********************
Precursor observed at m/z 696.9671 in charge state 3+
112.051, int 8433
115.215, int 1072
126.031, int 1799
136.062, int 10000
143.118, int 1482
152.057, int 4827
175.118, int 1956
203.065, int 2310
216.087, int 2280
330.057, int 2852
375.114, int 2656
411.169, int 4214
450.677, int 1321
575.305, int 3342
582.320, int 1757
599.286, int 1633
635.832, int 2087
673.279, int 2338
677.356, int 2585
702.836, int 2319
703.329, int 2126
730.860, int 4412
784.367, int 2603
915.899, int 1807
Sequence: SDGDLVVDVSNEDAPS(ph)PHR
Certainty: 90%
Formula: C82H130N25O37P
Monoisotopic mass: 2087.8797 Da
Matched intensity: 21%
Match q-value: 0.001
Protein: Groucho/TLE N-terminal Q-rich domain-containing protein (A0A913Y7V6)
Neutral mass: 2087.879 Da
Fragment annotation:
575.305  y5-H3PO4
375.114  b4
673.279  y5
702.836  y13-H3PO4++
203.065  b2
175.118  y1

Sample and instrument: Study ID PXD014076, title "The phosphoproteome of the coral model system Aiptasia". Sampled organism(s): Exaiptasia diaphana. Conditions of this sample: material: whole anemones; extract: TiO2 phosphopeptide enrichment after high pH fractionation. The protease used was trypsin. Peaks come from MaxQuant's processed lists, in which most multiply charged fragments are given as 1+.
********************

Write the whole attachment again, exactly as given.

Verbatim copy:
Precursor observed at m/z 696.9671 in charge state 3+
112.051, int 8433
115.215, int 1072
126.031, int 1799
136.062, int 10000
143.118, int 1482
152.057, int 4827
175.118, int 1956
203.065, int 2310
216.087, int 2280
330.057, int 2852
375.114, int 2656
411.169, int 4214
450.677, int 1321
575.305, int 3342
582.320, int 1757
599.286, int 1633
635.832, int 2087
673.279, int 2338
677.356, int 2585
702.836, int 2319
703.329, int 2126
730.860, int 4412
784.367, int 2603
915.899, int 1807
Sequence: SDGDLVVDVSNEDAPS(ph)PHR
Certainty: 90%
Formula: C82H130N25O37P
Monoisotopic mass: 2087.8797 Da
Matched intensity: 21%
Match q-value: 0.001
Protein: Groucho/TLE N-terminal Q-rich domain-containing protein (A0A913Y7V6)
Neutral mass: 2087.879 Da
Fragment annotation:
575.305  y5-H3PO4
375.114  b4
673.279  y5
702.836  y13-H3PO4++
203.065  b2
175.118  y1

Sample and instrument: Study ID PXD014076, title "The phosphoproteome of the coral model system Aiptasia". Sampled organism(s): Exaiptasia diaphana. Conditions of this sample: material: whole anemones; extract: TiO2 phosphopeptide enrichment after high pH fractionation. The protease used was trypsin. Peaks come from MaxQuant's processed lists, in which most multiply charged fragments are given as 1+.